• Lacey Taplin profile image
      Author

      Lacey Taplin 22 months ago from Highlands Ranch, CO

      Thanks, MelindaJGH. Neither of us are contractors (although my husband has several home improvement skills). Another reason to use granite tile is that it is much lighter than the slab. We would not have been able to do the slab by ourselves.

    • profile image

      MelindaJGH 22 months ago

      Do you both work as contractors? I am so impressed that you installed granite on your own. It is tremendously heavy!

    • Lacey Taplin profile image
      Author

      Lacey Taplin 22 months ago from Highlands Ranch, CO

      Thanks, Eldercurk. I will look into this widget you speak of and try to add that.

    • Lacey Taplin profile image
      Author

      Lacey Taplin 22 months ago from Highlands Ranch, CO

      Thanks, Nell! I can understand not wanting to take on a home improvement project. It's not for everyone, and not everyone can spare the weekend(s) to do it.

    • Lacey Taplin profile image
      Author

      Lacey Taplin 22 months ago from Highlands Ranch, CO

      Thanks for reading, Venkatachari M!

    • Eldercurk profile image

      Elder Curtis Shelton 22 months ago from Stone Mountain

      Hey Lacey, I notice that you don't have a widget to follow, by the way, nice work with the countertop.

    • Nell Rose profile image

      Nell Rose 22 months ago from England

      It looks great! we recently had ours done, but not by me! lol! great job!

    • Venkatachari M profile image

      Venkatachari M 22 months ago from Hyderabad, India

      Very interesting and useful hub. You have done it so much instructive with easy to follow guidelines and images.

    • Lacey Taplin profile image
      Author

      Lacey Taplin 22 months ago from Highlands Ranch, CO

      Thanks, CherylK! Tiling can be laborious but it's otherwise not as bad as it looks. It can certainly save some cash if you are willing to take on the project yourself.

    • Lacey Taplin profile image
      Author

      Lacey Taplin 22 months ago from Highlands Ranch, CO

      Thank you for reading, RTalloni.

    • Lacey Taplin profile image
      Author

      Lacey Taplin 22 months ago from Highlands Ranch, CO

      Thanks for reading, VirginiaLynne. Tile was definitely the more economical choice for this project.

    • Lacey Taplin profile image
      Author

      Lacey Taplin 22 months ago from Highlands Ranch, CO

      Thanks, Jean! I honestly believed anything would be better than the countertop we had in there, so it wasn't so much bravery as nothing left to lose!

    • CherylK profile image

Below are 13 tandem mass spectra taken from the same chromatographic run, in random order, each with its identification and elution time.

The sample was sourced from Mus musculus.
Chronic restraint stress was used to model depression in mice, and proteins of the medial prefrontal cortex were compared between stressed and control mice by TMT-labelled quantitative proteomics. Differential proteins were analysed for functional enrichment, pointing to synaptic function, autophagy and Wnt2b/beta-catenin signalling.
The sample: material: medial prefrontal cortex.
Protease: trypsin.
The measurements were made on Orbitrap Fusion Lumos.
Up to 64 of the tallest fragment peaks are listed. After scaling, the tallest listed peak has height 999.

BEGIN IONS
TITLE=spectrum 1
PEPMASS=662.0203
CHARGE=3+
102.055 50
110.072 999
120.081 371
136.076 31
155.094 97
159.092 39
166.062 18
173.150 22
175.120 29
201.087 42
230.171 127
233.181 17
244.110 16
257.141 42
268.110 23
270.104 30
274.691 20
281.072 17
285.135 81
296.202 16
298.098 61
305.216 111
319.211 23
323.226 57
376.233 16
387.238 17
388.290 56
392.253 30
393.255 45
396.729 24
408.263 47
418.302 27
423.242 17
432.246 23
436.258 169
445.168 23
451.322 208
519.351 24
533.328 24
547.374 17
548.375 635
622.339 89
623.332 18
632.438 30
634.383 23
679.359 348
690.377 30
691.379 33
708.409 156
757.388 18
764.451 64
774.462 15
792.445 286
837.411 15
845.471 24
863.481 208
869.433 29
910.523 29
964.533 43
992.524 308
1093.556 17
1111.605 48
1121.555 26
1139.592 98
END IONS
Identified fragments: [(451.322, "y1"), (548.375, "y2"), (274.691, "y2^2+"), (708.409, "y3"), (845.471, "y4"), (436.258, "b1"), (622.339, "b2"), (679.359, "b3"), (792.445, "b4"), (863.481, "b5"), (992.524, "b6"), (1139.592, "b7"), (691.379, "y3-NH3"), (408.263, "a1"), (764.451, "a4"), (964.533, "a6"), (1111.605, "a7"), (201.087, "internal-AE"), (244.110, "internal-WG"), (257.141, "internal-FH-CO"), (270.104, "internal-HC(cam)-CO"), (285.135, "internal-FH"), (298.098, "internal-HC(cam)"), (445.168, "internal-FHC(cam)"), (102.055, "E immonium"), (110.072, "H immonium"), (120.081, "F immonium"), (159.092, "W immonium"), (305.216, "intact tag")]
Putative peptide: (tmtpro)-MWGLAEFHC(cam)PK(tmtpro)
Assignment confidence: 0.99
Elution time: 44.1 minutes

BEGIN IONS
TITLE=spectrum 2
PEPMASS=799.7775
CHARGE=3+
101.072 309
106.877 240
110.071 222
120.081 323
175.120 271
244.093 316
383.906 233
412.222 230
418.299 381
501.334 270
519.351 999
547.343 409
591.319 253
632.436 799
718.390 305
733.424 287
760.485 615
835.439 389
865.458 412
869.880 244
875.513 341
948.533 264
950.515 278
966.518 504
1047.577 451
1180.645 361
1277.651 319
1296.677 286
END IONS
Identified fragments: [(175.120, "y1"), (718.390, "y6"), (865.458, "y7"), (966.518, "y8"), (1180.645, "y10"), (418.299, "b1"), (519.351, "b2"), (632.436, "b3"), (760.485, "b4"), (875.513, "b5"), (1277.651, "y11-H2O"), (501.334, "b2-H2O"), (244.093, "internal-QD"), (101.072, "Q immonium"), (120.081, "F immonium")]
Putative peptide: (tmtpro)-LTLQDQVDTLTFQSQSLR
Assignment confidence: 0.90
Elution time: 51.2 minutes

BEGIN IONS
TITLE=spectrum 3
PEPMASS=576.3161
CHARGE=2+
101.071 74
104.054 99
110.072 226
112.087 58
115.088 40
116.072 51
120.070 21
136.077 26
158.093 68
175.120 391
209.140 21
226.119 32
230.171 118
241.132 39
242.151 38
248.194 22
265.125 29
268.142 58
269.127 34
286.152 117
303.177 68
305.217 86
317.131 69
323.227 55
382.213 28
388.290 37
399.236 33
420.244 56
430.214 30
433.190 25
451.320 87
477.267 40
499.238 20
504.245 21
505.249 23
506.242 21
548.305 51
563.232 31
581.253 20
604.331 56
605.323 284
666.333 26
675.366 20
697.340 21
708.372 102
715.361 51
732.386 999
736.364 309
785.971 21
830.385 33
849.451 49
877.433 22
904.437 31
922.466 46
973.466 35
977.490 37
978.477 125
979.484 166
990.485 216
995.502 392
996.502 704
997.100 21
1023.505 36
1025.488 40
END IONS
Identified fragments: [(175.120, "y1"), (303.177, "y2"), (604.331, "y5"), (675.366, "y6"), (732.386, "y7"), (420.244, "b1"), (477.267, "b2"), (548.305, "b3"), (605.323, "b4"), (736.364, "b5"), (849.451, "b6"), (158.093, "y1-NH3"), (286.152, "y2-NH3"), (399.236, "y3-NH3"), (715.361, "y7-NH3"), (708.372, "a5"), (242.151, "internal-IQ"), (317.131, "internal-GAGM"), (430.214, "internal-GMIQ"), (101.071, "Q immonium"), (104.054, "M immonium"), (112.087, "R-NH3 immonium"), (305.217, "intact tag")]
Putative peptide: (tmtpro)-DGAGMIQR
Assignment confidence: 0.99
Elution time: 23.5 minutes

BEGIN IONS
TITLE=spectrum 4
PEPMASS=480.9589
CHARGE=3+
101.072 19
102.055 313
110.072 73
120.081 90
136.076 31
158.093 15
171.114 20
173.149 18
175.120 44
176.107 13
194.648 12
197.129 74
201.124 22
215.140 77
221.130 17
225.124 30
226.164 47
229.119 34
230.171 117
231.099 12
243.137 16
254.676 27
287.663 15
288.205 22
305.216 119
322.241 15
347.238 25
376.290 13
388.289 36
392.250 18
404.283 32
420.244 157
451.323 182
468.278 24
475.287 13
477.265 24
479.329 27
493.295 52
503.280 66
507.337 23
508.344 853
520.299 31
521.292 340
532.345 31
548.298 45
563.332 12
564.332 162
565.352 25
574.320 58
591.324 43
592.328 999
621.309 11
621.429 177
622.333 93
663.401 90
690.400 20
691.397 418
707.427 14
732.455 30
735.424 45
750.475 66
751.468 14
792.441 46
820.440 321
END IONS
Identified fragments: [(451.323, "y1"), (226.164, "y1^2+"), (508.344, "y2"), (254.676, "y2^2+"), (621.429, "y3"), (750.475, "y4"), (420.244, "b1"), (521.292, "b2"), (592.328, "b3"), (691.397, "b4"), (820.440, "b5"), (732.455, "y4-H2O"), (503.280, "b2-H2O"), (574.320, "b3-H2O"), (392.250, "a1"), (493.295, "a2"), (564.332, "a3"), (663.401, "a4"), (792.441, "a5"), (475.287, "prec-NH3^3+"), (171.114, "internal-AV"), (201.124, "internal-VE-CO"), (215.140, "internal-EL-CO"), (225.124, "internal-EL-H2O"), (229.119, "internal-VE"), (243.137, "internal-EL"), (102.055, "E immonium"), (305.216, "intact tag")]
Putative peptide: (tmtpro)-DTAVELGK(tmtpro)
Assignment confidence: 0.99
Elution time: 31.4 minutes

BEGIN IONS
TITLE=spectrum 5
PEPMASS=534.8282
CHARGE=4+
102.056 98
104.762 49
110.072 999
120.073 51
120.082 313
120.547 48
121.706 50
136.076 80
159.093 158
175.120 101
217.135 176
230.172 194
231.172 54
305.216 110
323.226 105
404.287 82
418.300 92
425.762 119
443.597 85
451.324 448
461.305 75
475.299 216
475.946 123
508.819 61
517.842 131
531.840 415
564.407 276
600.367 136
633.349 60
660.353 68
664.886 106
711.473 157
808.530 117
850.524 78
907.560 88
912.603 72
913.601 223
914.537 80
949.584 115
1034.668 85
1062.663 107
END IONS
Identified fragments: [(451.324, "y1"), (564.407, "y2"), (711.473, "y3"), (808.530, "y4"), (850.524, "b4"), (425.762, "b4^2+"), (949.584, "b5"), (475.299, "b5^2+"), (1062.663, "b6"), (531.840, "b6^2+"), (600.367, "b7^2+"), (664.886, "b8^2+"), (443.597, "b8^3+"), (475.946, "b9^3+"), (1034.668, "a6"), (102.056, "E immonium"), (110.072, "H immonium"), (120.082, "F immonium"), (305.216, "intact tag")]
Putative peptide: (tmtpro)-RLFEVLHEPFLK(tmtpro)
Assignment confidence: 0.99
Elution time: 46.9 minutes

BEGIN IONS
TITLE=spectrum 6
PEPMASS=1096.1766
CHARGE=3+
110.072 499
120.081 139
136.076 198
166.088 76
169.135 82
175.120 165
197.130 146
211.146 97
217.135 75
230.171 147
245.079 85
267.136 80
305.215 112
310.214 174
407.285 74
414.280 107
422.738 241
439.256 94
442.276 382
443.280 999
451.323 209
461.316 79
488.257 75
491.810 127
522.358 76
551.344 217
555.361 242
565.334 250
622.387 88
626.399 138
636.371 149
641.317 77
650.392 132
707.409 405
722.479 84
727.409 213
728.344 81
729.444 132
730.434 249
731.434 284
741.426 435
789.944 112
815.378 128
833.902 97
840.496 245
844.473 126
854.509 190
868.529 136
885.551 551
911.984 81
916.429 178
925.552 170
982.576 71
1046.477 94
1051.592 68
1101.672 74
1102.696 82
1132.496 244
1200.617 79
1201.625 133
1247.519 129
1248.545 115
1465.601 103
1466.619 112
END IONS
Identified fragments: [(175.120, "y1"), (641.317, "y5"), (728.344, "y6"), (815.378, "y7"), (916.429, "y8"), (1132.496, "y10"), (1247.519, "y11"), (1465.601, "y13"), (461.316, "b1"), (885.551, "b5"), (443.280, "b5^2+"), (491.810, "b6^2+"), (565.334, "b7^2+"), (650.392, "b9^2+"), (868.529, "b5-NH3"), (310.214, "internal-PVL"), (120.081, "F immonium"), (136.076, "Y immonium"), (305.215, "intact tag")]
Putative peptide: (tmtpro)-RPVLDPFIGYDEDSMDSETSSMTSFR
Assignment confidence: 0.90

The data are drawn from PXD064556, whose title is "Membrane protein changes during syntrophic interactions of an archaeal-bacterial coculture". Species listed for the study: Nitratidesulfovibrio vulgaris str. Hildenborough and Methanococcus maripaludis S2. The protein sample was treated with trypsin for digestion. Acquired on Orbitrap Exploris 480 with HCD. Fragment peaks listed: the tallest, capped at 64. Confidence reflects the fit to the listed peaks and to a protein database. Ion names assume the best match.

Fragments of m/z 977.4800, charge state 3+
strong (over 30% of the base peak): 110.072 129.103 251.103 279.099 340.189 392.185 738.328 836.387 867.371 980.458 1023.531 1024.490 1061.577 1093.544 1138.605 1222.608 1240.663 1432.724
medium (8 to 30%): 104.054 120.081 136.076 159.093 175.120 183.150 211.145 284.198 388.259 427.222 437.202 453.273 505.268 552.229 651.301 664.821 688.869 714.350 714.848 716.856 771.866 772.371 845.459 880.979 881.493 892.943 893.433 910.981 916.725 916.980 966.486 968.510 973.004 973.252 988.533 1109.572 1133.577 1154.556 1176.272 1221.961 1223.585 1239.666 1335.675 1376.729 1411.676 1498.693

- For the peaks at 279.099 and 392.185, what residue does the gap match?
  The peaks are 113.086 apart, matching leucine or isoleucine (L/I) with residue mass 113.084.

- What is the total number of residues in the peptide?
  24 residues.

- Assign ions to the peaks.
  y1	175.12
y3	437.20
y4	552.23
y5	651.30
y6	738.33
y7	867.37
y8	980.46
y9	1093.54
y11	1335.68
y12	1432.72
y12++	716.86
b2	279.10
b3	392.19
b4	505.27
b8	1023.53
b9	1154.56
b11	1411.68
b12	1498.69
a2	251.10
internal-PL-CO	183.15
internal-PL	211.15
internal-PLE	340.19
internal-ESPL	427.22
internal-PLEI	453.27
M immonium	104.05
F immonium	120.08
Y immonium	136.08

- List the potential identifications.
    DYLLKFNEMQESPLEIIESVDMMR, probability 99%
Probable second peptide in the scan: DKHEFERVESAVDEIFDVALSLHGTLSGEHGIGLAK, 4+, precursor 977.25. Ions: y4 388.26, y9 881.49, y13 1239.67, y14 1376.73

Cheryl Kohan 22 months ago from Minnesota

      Great directions and it looks really nice! I've done a lot of tiling in the past and it's really not as difficult as people might think...well worth the effort, that's for sure!

    • letstalkabouteduc profile image

      McKenna Meyers 22 months ago from Bend, OR

      It looks like a professional job! You and your husband should be proud!

    • RTalloni profile image

      RTalloni 22 months ago from the short journey

      Thanks for sharing your useful DIY on this clever project with us.

    • VirginiaLynne profile image

      Virginia Kearney 22 months ago from United States

      Very nice idea to use the tiles rather than having the solid block, which is very expensive. Nice clear directions. I think anyone with some basic DYI skills could handle this project.

    • Jean Bakula profile image

      Jean Bakula 22 months ago from New Jersey

      It looks great! My husband and I were young when we bought our home, and stupidly bought a color counter top to match the wall paper, instead of the other way around. It's an odd shade of blue, like a dusty blue, and when I buy accessories, they either look gray or purple against it. I need to change the counter, but I'm not as fearless as you.

    • Lacey Taplin profile image
      Author

      Lacey Taplin 22 months ago from Highlands Ranch, CO

      Thanks for reading! DIY takes some patience (and a good sense of humor)...it also helps to have a handy husband!

    • paolaenergya profile image

      Paola Bassanese 22 months ago from London

      I wish I had the skills to do this type of DIY! A very informative hub - I jokingly just voted that my bathroom looks like the one at the Ritz!